Times staff report
Larry Paul Langford, former Birmingham and Fairfield mayor and Jefferson County Commissioner, died today. He was 72.
Birmingham Mayor Randall Woodfin ordered that all flags at city facilities be flown at half-staff.
“Our hearts go out to the Langford family during this time of loss,’’ Woodfin said.
“Mayor Larry Langford had an unmatched love for his community – a love he expressed through his boldness and creativity. During all of our interactions, one thing was always clear – Mayor Langford was an unabashed advocate for the city he served. His fire for change and passion for people will be a lasting part of his legacy.”
“Above all else, Mayor Langford loved this city,’’ Woodfin said.
Langford was a man who dreamed big. For example he talked of bringing the 2020 Olympics to Birmingham. He once said, “If we don’t try, we are guaranteed nothing will happen. If we do try, who knows? We may get it.”
As mayor of Fairfield, he brought a new vision to the city and the Bessemer area including establishing Visionland Amusement Park, now Alabama Splash Adventure.
He did the same at his next stop on the Jefferson County Commission from 2002 to 2007, where he was elected the first African-American president. He helped pass the penny tax, which has helped pay for more than 10 new schools. That’s when he first proposed replacing aging Legion Field with a domed stadium.
Langford grew up in the Loveman Village public housing in Titusville. He graduated from Parker High School in 1965. Langford would serve five years in the U.S. Air Force and later attend the University of Alabama at Birmingham, receiving a bachelor of arts degree in social and behavioral sciences in 1972. While enrolled there, he worked at WBRC as one of the nation’s first black television reporters.
Langford was elected to the Birmingham City Council in 1977 and two years later made an unsuccessful bid for the city’s mayoral seat. But in 1982, he moved to Fairfield. He became that city’s first black mayor in 1988.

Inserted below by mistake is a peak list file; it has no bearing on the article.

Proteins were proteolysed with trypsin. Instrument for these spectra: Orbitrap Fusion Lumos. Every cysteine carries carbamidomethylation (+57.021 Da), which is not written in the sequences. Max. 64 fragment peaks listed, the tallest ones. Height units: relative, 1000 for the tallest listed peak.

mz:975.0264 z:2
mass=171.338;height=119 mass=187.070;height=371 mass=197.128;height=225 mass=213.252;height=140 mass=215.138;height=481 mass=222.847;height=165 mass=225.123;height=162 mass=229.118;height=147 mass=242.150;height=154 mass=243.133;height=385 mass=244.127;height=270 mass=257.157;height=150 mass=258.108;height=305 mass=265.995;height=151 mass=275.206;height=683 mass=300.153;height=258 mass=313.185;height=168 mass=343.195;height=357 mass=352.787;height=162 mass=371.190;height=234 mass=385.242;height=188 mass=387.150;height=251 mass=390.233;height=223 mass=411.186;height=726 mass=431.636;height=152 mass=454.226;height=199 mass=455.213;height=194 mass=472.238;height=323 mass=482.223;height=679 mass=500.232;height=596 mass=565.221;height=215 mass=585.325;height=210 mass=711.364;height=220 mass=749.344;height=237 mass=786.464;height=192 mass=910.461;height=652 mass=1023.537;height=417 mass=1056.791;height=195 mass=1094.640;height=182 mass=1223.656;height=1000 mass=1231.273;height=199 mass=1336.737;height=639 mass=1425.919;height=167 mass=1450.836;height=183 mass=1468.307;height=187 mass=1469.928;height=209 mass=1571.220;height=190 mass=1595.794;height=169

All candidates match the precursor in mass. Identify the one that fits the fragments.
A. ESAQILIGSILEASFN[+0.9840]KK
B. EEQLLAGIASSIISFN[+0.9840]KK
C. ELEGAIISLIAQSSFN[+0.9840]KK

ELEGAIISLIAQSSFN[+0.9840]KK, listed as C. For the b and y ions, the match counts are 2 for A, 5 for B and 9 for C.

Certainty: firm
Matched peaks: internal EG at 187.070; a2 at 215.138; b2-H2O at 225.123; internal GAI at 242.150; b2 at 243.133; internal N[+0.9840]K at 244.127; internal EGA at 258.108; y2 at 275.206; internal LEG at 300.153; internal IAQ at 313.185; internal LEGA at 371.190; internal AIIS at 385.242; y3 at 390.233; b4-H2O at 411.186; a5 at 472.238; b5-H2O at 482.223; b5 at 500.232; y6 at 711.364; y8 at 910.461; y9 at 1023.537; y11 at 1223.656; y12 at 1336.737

Under his leadership, his office increased the city’s sales tax, which he would later use to support the struggling Fairfield City Schools. A vocal advocate for social conservatism and open government, Langford gained notoriety for his outspoken views and willingness to take action – whether challenging the Jefferson County Committee for Economic Opportunity’s practice of holding closed meetings or chasing a pair of purse snatchers near Fairfield City Hall.
Perhaps Langford’s most well-known achievement was helping to form the West Jefferson Amusement Authority to finance construction and operation of Bessemer’s $60 million Visionland amusement park in 1998.
After four terms as Fairfield mayor, Langford was elected to the Jefferson County Commission in 2002 and was named president soon after. In his role as Commissioner of Health and Human Services, Langford created the Jefferson Metropolitan Health Care Authority as well as helped with the renovation of Cooper Green Mercy Hospital.
In 2007, Langford successfully ran for the office of mayor in Birmingham, fueled by the campaign slogan, “Let’s Do Something.”
Langford said to residents, “I came to tell you today there will be no more band-aids where surgery is needed. If a domed stadium bothers you then stay home but we are going to build a stadium in this community.”
Ever the visionary, Langford proposed the construction of a domed football stadium, retro-style trolleys to assist with mass transit, a canal from the Tennessee-Tombigbee Waterway to allow cruise ships to dock in the city and advocated for the city to host the 2020 Olympics. Several of those ideas are taking shape today, with the approval of an open-air stadium in downtown Birmingham and the Magic City serving as host of the 2021 World Games.
In 2009, Langford was convicted of 60 counts of bribery, money laundering and other charges. The jury found he accepted about $236,000 in bribes to steer business to Montgomery investment banker Bill Blount. He was handed a 15-year term in a federal prison.
In prison, his health deteriorated and he was issued an oxygen concentrator and nebulizer and needed the use of a wheelchair to get around. According to the prison bureau, he often became fatigued with strenuous exertion and was assigned an inmate companion to assist with movement and in the line where pills were dispensed.
Langford was eventually released from prison in late December due to his failing health. He was then transported to Princeton Baptist Medical Center before his death.
Woodfin said, “Please keep Mayor Langford’s loving wife Melva, family members and friends in your prayers during this difficult time. May he be remembered for his boundless ingenuity and as a fervent voice for the people.”
Langford is survived by his wife, Melva; son, Ronald Strothers; niece, Lena Powe McDonald; brother, Oliver Nance; sister-in-law, Casi Ferguson; grandchildren, Ronald Strothers III and Jared Daniel Strothers; and a host of other nieces, nephews, friends and supporters. His legacy will always be one of innovation, boldness and creativity.
ABC 33/40 News and birminghamal.gov contributed to this post.